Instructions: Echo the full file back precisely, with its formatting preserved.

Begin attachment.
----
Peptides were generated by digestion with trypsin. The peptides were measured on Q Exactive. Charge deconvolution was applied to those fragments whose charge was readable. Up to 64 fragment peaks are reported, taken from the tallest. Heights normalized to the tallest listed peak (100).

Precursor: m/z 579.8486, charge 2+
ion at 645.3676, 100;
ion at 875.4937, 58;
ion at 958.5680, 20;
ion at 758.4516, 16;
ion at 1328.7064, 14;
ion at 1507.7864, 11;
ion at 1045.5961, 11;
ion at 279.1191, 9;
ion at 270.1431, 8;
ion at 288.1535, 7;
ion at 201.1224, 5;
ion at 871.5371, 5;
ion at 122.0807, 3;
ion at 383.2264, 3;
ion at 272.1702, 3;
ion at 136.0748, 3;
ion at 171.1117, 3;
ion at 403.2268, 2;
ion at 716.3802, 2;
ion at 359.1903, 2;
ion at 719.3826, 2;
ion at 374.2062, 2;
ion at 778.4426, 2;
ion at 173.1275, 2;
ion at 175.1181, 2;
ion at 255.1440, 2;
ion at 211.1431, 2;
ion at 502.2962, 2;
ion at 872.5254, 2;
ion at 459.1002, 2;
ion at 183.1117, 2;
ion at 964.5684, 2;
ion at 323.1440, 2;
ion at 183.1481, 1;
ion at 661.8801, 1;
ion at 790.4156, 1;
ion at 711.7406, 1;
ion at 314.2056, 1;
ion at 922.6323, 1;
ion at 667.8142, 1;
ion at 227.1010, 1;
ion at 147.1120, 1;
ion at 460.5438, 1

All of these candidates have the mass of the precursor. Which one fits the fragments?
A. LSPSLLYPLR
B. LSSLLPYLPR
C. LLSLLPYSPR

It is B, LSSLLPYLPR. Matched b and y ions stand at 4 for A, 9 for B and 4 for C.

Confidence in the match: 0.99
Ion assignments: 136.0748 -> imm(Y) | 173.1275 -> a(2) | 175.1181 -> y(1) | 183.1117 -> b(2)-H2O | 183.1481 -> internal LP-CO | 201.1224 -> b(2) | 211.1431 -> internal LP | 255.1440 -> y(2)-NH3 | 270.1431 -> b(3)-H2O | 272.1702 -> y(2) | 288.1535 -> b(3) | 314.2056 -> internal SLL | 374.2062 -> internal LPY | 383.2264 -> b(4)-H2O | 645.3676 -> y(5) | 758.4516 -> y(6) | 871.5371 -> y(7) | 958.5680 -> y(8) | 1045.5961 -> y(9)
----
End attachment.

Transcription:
Peptides were generated by digestion with trypsin. The peptides were measured on Q Exactive. Charge deconvolution was applied to those fragments whose charge was readable. Up to 64 fragment peaks are reported, taken from the tallest. Heights normalized to the tallest listed peak (100).

Precursor: m/z 579.8486, charge 2+
ion at 645.3676, 100;
ion at 875.4937, 58;
ion at 958.5680, 20;
ion at 758.4516, 16;
ion at 1328.7064, 14;
ion at 1507.7864, 11;
ion at 1045.5961, 11;
ion at 279.1191, 9;
ion at 270.1431, 8;
ion at 288.1535, 7;
ion at 201.1224, 5;
ion at 871.5371, 5;
ion at 122.0807, 3;
ion at 383.2264, 3;
ion at 272.1702, 3;
ion at 136.0748, 3;
ion at 171.1117, 3;
ion at 403.2268, 2;
ion at 716.3802, 2;
ion at 359.1903, 2;
ion at 719.3826, 2;
ion at 374.2062, 2;
ion at 778.4426, 2;
ion at 173.1275, 2;
ion at 175.1181, 2;
ion at 255.1440, 2;
ion at 211.1431, 2;
ion at 502.2962, 2;
ion at 872.5254, 2;
ion at 459.1002, 2;
ion at 183.1117, 2;
ion at 964.5684, 2;
ion at 323.1440, 2;
ion at 183.1481, 1;
ion at 661.8801, 1;
ion at 790.4156, 1;
ion at 711.7406, 1;
ion at 314.2056, 1;
ion at 922.6323, 1;
ion at 667.8142, 1;
ion at 227.1010, 1;
ion at 147.1120, 1;
ion at 460.5438, 1

All of these candidates have the mass of the precursor. Which one fits the fragments?
A. LSPSLLYPLR
B. LSSLLPYLPR
C. LLSLLPYSPR

It is B, LSSLLPYLPR. Matched b and y ions stand at 4 for A, 9 for B and 4 for C.

Confidence in the match: 0.99
Ion assignments: 136.0748 -> imm(Y) | 173.1275 -> a(2) | 175.1181 -> y(1) | 183.1117 -> b(2)-H2O | 183.1481 -> internal LP-CO | 201.1224 -> b(2) | 211.1431 -> internal LP | 255.1440 -> y(2)-NH3 | 270.1431 -> b(3)-H2O | 272.1702 -> y(2) | 288.1535 -> b(3) | 314.2056 -> internal SLL | 374.2062 -> internal LPY | 383.2264 -> b(4)-H2O | 645.3676 -> y(5) | 758.4516 -> y(6) | 871.5371 -> y(7) | 958.5680 -> y(8) | 1045.5961 -> y(9)